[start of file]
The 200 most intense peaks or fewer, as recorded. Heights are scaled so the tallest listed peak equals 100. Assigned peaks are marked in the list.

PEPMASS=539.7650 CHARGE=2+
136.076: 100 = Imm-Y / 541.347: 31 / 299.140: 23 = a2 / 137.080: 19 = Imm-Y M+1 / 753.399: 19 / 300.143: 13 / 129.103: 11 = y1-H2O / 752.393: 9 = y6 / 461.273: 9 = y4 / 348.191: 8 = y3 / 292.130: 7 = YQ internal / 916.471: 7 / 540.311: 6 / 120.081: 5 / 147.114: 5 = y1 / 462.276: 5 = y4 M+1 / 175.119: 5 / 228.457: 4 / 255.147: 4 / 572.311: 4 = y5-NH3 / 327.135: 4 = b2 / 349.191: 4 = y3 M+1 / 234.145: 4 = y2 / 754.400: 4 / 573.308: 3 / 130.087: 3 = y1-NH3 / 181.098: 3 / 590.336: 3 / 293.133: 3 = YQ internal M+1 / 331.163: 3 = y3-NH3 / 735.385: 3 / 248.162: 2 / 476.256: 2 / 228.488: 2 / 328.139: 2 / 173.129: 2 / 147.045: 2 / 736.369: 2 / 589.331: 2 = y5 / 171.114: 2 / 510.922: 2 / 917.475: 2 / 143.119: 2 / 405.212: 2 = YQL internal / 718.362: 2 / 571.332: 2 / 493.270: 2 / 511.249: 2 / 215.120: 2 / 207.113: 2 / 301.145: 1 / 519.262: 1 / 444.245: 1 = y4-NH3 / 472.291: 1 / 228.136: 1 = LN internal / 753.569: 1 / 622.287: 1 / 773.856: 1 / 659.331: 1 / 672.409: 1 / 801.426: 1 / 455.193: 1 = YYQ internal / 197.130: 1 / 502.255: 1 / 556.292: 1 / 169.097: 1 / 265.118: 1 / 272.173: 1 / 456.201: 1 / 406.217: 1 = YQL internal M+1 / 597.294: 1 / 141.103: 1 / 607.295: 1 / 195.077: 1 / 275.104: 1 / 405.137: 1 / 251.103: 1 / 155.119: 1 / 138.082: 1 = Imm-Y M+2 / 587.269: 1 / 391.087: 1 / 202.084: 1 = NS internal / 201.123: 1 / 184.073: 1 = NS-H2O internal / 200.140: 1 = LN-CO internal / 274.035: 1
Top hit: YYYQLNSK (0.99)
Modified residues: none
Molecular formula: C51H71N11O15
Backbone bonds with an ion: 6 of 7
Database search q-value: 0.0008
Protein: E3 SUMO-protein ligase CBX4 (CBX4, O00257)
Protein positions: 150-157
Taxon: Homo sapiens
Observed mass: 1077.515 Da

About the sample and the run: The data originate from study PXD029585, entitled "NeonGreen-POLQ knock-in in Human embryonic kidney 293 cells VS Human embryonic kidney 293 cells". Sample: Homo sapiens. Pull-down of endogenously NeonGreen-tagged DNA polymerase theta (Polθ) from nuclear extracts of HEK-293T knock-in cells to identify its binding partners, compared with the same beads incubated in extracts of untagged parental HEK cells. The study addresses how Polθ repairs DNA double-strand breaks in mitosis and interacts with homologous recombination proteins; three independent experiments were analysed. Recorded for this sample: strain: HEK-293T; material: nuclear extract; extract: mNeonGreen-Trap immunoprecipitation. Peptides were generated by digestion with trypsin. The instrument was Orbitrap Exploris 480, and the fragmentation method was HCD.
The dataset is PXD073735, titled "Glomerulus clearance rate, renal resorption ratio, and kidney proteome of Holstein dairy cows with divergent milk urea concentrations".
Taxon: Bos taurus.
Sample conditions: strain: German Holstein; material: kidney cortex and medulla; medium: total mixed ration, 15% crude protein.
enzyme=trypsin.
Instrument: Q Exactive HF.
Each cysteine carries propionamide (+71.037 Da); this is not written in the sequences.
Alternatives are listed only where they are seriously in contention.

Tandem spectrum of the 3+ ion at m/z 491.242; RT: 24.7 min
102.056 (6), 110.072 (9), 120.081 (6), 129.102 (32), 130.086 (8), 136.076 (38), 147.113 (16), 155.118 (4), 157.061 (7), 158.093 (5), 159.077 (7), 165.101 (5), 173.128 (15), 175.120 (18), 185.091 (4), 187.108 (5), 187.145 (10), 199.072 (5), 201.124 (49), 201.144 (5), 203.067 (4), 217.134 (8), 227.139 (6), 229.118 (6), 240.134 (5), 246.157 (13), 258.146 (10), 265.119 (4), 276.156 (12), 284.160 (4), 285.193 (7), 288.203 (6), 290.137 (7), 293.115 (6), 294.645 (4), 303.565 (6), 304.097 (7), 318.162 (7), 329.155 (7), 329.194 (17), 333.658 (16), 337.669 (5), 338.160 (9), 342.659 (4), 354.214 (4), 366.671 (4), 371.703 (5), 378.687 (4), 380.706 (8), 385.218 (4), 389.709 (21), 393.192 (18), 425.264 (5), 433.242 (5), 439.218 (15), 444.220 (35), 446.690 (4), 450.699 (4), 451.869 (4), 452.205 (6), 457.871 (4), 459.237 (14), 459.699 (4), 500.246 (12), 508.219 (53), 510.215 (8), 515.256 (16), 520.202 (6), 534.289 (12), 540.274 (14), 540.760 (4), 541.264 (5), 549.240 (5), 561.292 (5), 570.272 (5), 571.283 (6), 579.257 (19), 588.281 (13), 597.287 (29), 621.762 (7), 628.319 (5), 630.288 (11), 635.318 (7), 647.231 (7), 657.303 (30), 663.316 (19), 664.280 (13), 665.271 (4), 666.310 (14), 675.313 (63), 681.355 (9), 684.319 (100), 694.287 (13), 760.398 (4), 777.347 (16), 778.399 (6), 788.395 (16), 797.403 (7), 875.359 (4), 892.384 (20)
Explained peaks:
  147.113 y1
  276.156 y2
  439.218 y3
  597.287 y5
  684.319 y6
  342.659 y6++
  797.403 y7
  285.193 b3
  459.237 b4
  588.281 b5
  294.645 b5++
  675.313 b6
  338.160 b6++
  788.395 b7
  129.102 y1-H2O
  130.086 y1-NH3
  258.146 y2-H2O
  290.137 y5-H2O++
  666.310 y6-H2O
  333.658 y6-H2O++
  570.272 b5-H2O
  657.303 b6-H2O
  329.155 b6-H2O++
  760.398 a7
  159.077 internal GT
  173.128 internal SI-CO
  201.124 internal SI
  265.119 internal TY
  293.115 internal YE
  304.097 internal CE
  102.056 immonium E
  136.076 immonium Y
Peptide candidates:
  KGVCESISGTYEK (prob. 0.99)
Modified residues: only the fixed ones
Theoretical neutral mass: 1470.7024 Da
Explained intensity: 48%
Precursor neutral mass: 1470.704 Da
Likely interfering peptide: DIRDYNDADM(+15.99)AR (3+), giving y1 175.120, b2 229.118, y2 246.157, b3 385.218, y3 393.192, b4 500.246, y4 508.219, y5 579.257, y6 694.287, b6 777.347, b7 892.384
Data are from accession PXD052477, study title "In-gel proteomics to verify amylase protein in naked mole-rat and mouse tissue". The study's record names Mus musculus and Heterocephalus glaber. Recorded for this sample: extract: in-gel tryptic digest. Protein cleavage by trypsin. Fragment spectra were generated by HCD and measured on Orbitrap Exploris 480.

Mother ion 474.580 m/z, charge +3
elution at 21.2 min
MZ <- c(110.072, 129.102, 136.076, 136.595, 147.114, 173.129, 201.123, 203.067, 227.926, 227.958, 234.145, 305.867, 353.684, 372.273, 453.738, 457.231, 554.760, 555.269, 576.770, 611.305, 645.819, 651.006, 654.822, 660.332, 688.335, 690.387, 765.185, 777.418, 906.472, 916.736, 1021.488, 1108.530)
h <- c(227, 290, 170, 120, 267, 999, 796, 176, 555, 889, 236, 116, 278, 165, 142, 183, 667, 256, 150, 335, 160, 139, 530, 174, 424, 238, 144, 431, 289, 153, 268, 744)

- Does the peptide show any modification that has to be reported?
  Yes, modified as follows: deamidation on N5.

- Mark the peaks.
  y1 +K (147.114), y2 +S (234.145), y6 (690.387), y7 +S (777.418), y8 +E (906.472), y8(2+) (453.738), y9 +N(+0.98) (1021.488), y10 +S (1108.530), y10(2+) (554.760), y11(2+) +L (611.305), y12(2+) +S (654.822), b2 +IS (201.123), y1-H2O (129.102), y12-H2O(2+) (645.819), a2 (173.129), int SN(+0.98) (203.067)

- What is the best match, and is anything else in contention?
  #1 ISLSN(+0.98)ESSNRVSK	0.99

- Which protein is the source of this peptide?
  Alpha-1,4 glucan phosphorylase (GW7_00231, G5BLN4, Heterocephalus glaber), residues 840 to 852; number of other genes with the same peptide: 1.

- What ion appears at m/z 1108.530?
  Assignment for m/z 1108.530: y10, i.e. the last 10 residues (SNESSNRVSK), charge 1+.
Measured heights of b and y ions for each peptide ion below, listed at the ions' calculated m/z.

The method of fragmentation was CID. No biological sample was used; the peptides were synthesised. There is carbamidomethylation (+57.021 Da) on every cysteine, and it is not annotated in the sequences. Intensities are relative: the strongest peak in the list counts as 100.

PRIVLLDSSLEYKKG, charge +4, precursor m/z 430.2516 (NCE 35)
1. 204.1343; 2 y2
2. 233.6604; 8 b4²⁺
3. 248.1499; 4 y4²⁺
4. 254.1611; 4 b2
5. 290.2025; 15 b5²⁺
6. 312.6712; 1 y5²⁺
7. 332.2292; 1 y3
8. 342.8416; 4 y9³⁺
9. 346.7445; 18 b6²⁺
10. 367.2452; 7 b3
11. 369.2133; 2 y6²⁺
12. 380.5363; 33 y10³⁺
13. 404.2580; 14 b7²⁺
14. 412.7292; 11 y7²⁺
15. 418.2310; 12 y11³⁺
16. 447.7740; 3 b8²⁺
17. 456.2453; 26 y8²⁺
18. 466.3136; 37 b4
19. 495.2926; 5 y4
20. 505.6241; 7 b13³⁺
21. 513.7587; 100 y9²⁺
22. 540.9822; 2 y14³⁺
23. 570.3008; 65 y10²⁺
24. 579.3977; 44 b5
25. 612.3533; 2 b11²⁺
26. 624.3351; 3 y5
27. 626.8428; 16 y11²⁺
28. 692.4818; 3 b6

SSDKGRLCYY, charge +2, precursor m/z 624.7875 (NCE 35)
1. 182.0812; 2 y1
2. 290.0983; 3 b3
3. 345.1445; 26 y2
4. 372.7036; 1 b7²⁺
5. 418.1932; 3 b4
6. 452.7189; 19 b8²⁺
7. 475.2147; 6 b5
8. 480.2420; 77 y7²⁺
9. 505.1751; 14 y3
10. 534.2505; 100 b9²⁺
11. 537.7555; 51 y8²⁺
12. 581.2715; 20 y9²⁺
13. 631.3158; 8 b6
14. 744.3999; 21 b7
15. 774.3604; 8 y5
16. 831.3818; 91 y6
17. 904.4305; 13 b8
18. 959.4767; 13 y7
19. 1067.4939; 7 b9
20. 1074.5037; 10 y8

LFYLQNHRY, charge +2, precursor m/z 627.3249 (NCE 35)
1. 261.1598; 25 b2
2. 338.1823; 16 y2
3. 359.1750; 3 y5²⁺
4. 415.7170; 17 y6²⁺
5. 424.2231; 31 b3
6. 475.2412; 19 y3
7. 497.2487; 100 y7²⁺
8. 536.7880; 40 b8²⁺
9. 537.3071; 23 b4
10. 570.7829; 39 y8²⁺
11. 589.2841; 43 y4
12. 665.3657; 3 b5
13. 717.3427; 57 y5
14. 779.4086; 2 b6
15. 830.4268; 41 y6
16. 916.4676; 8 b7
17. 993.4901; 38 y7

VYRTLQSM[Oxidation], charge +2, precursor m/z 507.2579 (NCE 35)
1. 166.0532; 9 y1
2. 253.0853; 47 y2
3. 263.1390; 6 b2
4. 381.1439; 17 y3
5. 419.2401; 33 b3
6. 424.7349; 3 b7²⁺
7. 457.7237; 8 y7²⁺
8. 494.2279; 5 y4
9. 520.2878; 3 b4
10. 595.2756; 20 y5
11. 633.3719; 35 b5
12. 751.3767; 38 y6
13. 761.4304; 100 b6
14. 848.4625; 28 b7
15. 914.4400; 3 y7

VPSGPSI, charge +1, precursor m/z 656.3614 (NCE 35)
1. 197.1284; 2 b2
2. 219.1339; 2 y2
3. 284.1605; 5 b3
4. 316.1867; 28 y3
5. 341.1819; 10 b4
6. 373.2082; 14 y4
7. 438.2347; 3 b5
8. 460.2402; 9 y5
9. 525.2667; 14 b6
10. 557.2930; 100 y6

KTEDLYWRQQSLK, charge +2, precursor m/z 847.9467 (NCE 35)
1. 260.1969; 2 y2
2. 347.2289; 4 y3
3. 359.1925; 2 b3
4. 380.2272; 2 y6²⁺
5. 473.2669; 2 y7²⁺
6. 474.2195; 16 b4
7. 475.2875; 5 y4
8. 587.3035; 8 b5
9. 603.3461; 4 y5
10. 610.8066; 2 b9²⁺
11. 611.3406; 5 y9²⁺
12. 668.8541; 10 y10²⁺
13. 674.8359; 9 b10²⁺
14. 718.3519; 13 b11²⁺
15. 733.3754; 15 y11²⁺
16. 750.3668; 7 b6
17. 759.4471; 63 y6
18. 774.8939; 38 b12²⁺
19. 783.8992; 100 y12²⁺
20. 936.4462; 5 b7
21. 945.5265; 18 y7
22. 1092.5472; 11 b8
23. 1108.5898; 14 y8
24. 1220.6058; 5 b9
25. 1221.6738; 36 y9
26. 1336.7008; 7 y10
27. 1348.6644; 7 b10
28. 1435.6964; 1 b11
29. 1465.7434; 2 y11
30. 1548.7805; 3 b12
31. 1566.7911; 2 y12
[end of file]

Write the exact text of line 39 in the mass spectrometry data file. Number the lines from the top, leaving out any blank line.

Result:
  130.086 y1-NH3